The teammate of a Masterton man who stands accused of beating a friend so badly he passed out has described seeing a "wild look" in his teammate's eyes shortly after the alleged assault.
Timothy Peter Fairbrother, 37, the owner of Masterton business Rival Wealth, wason trial in the Masterton District Court on Wednesday for allegedly beating friend and teammate Troy Sayer unconscious on November 22 at a Whareama bach.
During the first day of the two-day trial, the court and a packed public gallery heard from Marcus Johnston, whose family own the bach, and who had spent the day drinking with Fairbrother, Mr Sayer and other team members, celebrating their indoor cricket win.
Mr Johnston said he had not seen the alleged assault but saw Fairbrother afterwards looking angry with "a wild look in his eye".
There was blood around Fairbrother's eyes but no marks or injuries on his face, he said. There had been a "minor altercation" earlier that day between Mr Sayer and Fairbrother during which he had had to restrain Fairbrother, Mr Johnston said.
"There was a lot of movement but not a lot of substance . . . that was why we thought nothing was really going to happen from it because it was really quite tame."
Earlier, the court heard the group had brought 14 dozen beer and four bottles of spirits on the overnight trip and had started drinking at about 9am. Another witness, Glen Schofer, described finding Mr Sayer on the deck after the alleged assault.
"It was quite late in the evening and some of the guys had gone to bed. I went out to the toilet and I heard some sound - a whimper or someone calling for help . . . [Sayer was] sitting in the corner of what was like the deck with blood coming from his eye and his eye was swollen."
"He was sitting down with his knees crouched and he had his hands up protecting his face." Mr Schofer said he did not see any punches thrown but saw Fairbrother standing over Mr Sayer, possibly holding onto Mr Sayer's shirt.
Fairbrother had apologised to Mr Sayer later that evening, Mr Schofer said.
Mr Sayer was the first to give evidence on Wednesday, saying he and Fairbrother had been good friends and had been on overseas trips together.
Mr Sayer's wife had been Fairbrother's accountant but Fairbrother had become angry with her after her company had sought a business risk review from another firm, Mr Sayer said. He believed his wife had been bullied by Fairbrother, who had threatened to change accountants, he said.
"The emails that were sent were unprofessional and bullying and brought my wife to tears." He had approached Fairbrother during the day to raise the issue with him, but Fairbrother had been reluctant to discuss it, he said.
Later that day, after an altercation in the kitchen, he had become upset by the situation and had gone outside. Fairbrother had followed him out, saying, "Who has been gutless now?", grabbing his arm, flipping him around and punching him in the face several times until he passed out and landed on the deck, Mr Sayer said.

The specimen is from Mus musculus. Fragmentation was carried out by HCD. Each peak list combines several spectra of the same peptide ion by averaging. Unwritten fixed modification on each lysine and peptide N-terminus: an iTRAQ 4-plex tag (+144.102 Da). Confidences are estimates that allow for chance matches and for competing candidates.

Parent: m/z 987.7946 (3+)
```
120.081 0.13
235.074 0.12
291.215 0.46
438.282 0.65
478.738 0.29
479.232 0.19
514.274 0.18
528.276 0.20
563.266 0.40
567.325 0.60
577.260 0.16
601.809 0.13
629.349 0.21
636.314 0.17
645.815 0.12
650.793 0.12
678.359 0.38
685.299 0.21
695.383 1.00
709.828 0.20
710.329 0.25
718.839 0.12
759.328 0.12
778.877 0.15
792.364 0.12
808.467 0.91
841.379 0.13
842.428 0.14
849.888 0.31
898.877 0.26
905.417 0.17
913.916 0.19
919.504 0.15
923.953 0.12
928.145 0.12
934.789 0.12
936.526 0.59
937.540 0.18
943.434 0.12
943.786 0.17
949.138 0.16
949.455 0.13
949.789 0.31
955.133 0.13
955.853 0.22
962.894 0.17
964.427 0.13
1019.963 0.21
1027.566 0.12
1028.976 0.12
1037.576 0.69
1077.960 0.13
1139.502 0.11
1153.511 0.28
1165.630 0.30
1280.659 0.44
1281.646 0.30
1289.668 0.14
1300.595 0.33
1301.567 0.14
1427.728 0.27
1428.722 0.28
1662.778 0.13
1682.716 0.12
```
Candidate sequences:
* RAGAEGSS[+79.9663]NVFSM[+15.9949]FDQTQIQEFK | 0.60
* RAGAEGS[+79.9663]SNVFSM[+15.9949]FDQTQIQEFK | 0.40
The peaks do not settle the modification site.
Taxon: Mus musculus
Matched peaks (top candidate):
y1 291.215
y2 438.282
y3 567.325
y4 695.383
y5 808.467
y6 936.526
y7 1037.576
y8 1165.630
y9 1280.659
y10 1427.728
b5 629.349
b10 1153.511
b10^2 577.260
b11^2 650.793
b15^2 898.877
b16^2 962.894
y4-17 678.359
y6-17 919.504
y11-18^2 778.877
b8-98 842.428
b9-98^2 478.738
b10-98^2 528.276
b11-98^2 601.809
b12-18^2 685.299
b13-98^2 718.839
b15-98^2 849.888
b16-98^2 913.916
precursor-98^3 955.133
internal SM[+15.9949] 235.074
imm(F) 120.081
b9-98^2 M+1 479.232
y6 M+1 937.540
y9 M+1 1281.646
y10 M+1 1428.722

During cross-examination by defence counsel Gary Turkington, Mr Sayer agreed he had called Fairbrother "gutless" during a conversation that afternoon but denied calling him a "gutless c***" or flicking Fairbrother's cap so it fell to the ground several times, or later threatening to kill Fairbrother.
Mr Sayer confirmed there had been a sculling competition where "awards" were given out.
"By this stage you were all well on the way - everybody was pretty well liquored-up including yourself," Mr Turkington said. Mr Sayer denied starting the fight by lunging toward Fairbrother and grabbing his throat, saying, "I've never thrown a punch in my life".
When asked by Ms Lawrence to rate his level of inebriation, with 10 being about to pass out and one being a little tipsy, Mr Sayer said he believed he was about a "six" and Fairbrother was about an "eight".
The court was shown a DVD interview between Fairbrother and the officer in charge of the case, Sergeant Jennifer Nelley, during which Fairbrother said Mr Sayer had been the instigator, showing hostility and aggression to him, beginning with a two-hour argument about Fairbrother's behaviour to Mr Sayer's wife and culminating in a fight later that night.
"I went to walk past him and he turned to face me and I said, 'What's the story? You said you were going to kill me', and that's when he lunged at me.
"He grabbed me by the throat and he was coming at me and I struck out with my right hand."
Fairbrother said he punched Mr Sayer about four times, landing "a couple of lucky blows" and Mr Sayer did not lose consciousness.
When asked by Mrs Nelley how much he had drunk that day, Fairbrother had said he had had about seven or eight beers and seven or eight bourbons.
At the close of the prosecution's case, Mr Turkington submitted to Judge Bill Hastings there was no case to answer due to three "unsatisfactory" elements of the case: Mr Sayer's partial recall of the alleged assault, the failure of witnesses to corroborate Mr Sayer's statement that he crawled away from Fairbrother, and a photo of a cut to Mr Sayer's hand had been submitted as evidence although the injury had been sustained before the alleged assault.
Judge Hastings disagreed, saying while the witnesses' recollections had been affected by intoxication, there was still sufficient evidence of an assault to be answered and to his mind the issue of self-defence was "still alive".
The second day of the trial is scheduled for November 17.